Daily Painting

Daily Painting

For most of my life I could neither paint, nor draw.  It didn’t bother me much until I started homeschooling my kids following Waldorf curriculum and my artistic ignorance started to get in the way of good education.  Oh for sure, I have stood in the Louvre in front of Mona Lisa and looked at Titian’s Bacchus in London’s National Gallery.  I studied Michelangelo’s Sistine Chapel in the Vatican and admired sunflowers in the Van Gogh museum in Amsterdam.  I liked art; I just couldn’t will my fingers to produce anything that could even remotely be called a painting or a drawing, and I was finding it hard to instruct and inspire my kids through our art curriculum.  I finally took some art classes and learned that ability to paint was a learnable skill.  Not everybody can paint masterpieces, but everybody can learn how to paint the basics.  Ever since my discovery I’m on the lookout for good how-to art books. 
When I saw Daily Painting  by Carol Marine I knew that I had to read it and I’m glad I did.  At the center of the book is the idea that painting on a regular basis, using small canvas, will help you grow as an artist.  Painting small pictures has many benefits: you are less worried about screwing up, more inspired to experiment, it fits easier into your schedule, and you enjoy the process more.  It doesn’t have to be daily, but “paint daily” is catchier than “paint often.”
For me (a recovering Perfectionist) the most important lesson from this book (and it applies to all areas of my life) was the realization that instead of concentrating on making something perfect it’s better to give myself a deadline, do the best I can within that time frame and then move on to the next thing.  There is almost always opportunity to make something a little bit better.  I would be so concerned with improving things that I would get stuck with just one thing.  Now I tell myself I have two hours, I give it my best and move on.  It certainly made me more productive, happier and actually more creative.  
This book is great for beginners (like me, but not absolute beginners) and for more seasoned artists.  The writing style is conversational and Carol Marine writes with humor.  The book is 182 pages long and is filled with beautiful full-color paintings by the author and by many other daily painters.  The book is broken into 11 chapters and I will briefly summarize each.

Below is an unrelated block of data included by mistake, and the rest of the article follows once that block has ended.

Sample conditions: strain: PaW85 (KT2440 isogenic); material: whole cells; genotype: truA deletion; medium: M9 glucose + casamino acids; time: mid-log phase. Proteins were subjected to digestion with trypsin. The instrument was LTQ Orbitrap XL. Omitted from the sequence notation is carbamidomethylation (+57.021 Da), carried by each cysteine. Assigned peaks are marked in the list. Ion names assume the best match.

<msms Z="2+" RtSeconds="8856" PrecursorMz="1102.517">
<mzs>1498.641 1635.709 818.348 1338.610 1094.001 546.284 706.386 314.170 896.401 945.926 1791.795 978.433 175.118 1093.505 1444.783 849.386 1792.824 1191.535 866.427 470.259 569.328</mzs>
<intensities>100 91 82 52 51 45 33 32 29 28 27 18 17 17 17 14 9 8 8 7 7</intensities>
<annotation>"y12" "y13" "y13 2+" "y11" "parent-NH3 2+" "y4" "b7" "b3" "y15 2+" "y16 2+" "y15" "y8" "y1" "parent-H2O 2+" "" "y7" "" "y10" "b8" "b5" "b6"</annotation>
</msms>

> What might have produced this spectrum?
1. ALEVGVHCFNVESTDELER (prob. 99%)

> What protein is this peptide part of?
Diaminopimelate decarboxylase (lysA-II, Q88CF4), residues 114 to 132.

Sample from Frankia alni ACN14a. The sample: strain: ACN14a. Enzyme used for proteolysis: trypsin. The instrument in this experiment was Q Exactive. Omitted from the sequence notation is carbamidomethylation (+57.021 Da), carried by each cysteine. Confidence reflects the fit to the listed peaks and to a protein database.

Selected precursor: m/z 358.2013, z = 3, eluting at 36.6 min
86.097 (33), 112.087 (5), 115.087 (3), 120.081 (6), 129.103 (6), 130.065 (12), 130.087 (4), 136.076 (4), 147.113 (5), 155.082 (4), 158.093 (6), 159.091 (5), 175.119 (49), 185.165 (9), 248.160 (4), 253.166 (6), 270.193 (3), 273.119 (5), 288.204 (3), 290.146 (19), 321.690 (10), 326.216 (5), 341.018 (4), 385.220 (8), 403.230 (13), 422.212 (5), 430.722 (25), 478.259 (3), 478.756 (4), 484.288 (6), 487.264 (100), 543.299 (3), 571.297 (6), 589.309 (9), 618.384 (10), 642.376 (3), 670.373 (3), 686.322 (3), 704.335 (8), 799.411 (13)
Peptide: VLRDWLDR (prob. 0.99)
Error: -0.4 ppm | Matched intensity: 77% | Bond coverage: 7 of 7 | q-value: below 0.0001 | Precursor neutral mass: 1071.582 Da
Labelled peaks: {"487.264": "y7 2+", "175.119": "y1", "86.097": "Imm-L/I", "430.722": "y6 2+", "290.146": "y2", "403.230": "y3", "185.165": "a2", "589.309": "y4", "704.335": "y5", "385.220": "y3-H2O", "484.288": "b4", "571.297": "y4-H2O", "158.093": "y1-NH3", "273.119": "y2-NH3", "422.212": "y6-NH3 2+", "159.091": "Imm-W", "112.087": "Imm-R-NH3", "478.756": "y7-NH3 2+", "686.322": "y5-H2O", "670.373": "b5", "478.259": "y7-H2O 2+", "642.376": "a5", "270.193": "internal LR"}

Chapter 1 How Daily Painting Changed My Life (and can change yours too)

Carol Marine shares her personal story of how painting daily turned her career around.  She lists the benefits of painting small and often, shares her daily routine, talks about how she finds her inspiration and subjects to draw, gives advice on how to establish reasonable expectations and includes five stories about other daily painters. 
Chapter 2 My Materials
Some of the topics covered in this chapter are lighting, shadowbox, paint, medium, and even flying with paint.  Just as the author I often forget to wash the brushes at the end of the day and no matter what I tried (dishwasher liquid, mayo, rubbing alcohol) they were never the same and I had to throw them away.  I must have thrown away thirty brushes this way.  Carol Marine shares her secret ingredient.  Murphy’s Oil Soap.  I happened to have it and could try the trick right away.  And it worked!
Chapter 3 Subject Matters
Still Lifes/Flowers, Landscapes (including sea- and skyscapes), Animals, People (including figurative subjects, portraits, children and sports), Cars and Buildings (including interiors and cityscapes), and Abstracts are six subject matters covered in the book.  She talks about each category in detail, gives ideas on how to get started, offers useful and fun exercises that could help explore the category deeper and includes stories about other daily painters.  
Chapter 4 Value